Amy picked up a sharp knife from the table.

‘Well, I’m here to help now,’ she said.

The Gargoyles

It was freezing in the basement. Amy slipped her feet out of her shoes so she could soak up the damp cold that seeped up through the vast stone slabs on the floor.

‘I have to go to school, you know,’ said Amy. ‘It’s the law.’

‘Huh, law!’ Uncle John sniffed. ‘Laws to say where you park your car. Laws to watch your own TV. Laws for everything.’

‘Hurry up and get your overalls on,’ said Aunt Agnes. ‘We need you. We’ve got to get this lot fired tonight.’ She waved a hand over the grey lumps on the table.

‘Here’s a pretty fellow,’ said Uncle John, winking at Amy. He passed her one of the grey clay lumps from the table. ‘I think I’ve surpassed myself with this one.’ He chuckled.

At first sight the shapes looked like a set of distorted giant chess pieces, or grey cats, sitting hunched in rows.
If you looked closer, you saw folded wings, clawed feet and hands. Pointed ears, protruding eyes. Knowing smiles showing sharp and crooked teeth. Gargoyles. They were all gargoyles. The sort of horrifying monsters that leer down from the gutters and half-hidden angles of certain churches.

‘Do get a move on spoiling, Amy. There’s a whole batch there ready for your final touch,’ whined Aunt Agnes. ‘Amy, go on. I want to be upstairs by five when the light’s gone.’

Amy examined a lump of grey clay. It was a goblin gargoyle with a pointed nose and a humped back. His legs were folded beneath him, so his knees were alongside his ears. His eyes were blank, round and staring. He didn’t have much expression yet. That was Amy’s job.
made them horrible.

‘How about I make him nice for a change?’ said Amy.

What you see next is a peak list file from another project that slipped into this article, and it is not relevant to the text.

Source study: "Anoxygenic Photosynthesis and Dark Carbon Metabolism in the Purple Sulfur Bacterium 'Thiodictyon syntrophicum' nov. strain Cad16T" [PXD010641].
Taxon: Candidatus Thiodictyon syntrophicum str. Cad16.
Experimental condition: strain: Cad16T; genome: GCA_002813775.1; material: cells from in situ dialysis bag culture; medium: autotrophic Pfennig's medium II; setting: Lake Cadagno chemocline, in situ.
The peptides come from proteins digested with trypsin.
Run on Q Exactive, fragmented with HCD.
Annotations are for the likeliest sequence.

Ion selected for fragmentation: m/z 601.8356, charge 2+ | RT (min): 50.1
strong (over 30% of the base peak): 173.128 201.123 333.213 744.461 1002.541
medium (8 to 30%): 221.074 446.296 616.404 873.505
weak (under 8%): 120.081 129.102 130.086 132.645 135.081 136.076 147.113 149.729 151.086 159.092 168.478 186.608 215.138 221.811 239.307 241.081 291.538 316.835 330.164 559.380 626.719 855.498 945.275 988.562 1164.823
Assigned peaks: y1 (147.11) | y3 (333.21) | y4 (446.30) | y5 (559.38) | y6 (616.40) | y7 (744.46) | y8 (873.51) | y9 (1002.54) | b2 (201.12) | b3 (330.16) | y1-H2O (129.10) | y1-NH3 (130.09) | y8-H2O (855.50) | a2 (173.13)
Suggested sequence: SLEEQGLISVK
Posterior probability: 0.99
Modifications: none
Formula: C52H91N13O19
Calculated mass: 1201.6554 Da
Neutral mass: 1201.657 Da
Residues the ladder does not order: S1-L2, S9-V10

‘Don’t be silly, girl. Get on with it. I’d do it myself, only I can’t make them nasty the way you can. You’ve got the knack, you know you do. Spoiler. You can spoil anything!’

Amy gulped. Yes, she thought, such a talent for spoiling. For spoiling my friendships, my work, my life. Thanks, Aunt Agnes.

Amy studied the gargoyle’s face through half-shut eyes, then quickly reached for a sharp silvery instrument. She began to dig and gouge at his features. She made his eyebrows glower, his eyes gleam with malevolence and his nose grow hooked and mean. She made his shoulders hunch over. His scrawny fingers
began to grip his knees as if he was waiting, about to leap. Even his wings grew soft and leathery, as if ready to unfurl and take flight.

‘Lovely, lovely!’ said Aunt Agnes, taking the finished gargoyle from her. ‘Oh, look at him, John! Very unpleasant. You’re really got the gift, our Amy.’

Amy did the same to all the gargoyles her aunt and uncle had made. She twisted smiles so they were full of malice. She made eyes glint as if evil ideas lurked behind them. She could change the mildest-looking goblin face into a ferocious frightening monster.

At last they had finished. They carried the gargoyles to the kiln to bake them hard. The kiln was in another part of the basement, protected by a brick wall to keep the heat from seeping out into the rest of the house.

‘Just gone five o’clock! Up we go!’ said Uncle John. He turned out the cellar lights.

Amy hurried ahead, drawing the snowflake-patterned curtains against the last of the daylight. Soon the house was as bleak and dimly lit as a cave. This was how Aunt Agnes and Uncle John liked it.

The entire house was specially modified for them. The walls were cleverly painted to look like marble with streaks of blood-red, purple and blue over a grey background. The sitting room was painted ice white. A white that gleamed as if it were wet. The room was so cold, that even in summer you could see your breath. A fire seemed to flicker there on the damp winter nights, but it was only pretend: it was red and orange lights and a fan that blew out subzero temperatures.

They ate the gritty, tasteless stew at the kitchen table. No one talked.

No wonder I don’t have friends, thought Amy, forcing down the stew. Who’d ever want to come to this place? She remembered her friend Jill whom she’d once invited back for tea. Aunt Agnes had sat her in front of the open freezer and given her iced tripe to eat. She never came again. Surprise, surprise!

After supper Amy went up to her room.

She lay on her narrow bed and stared at the icy blue ceiling.

What had happened to her promising day?

Why did I have that prickling, tingling, any-minute-now sensation, if nothing’s going to happen? she thought. Why? Why? Why?

But then something did happen.

BOOK: Amethyst
5.57Mb size Format: txt, pdf, ePub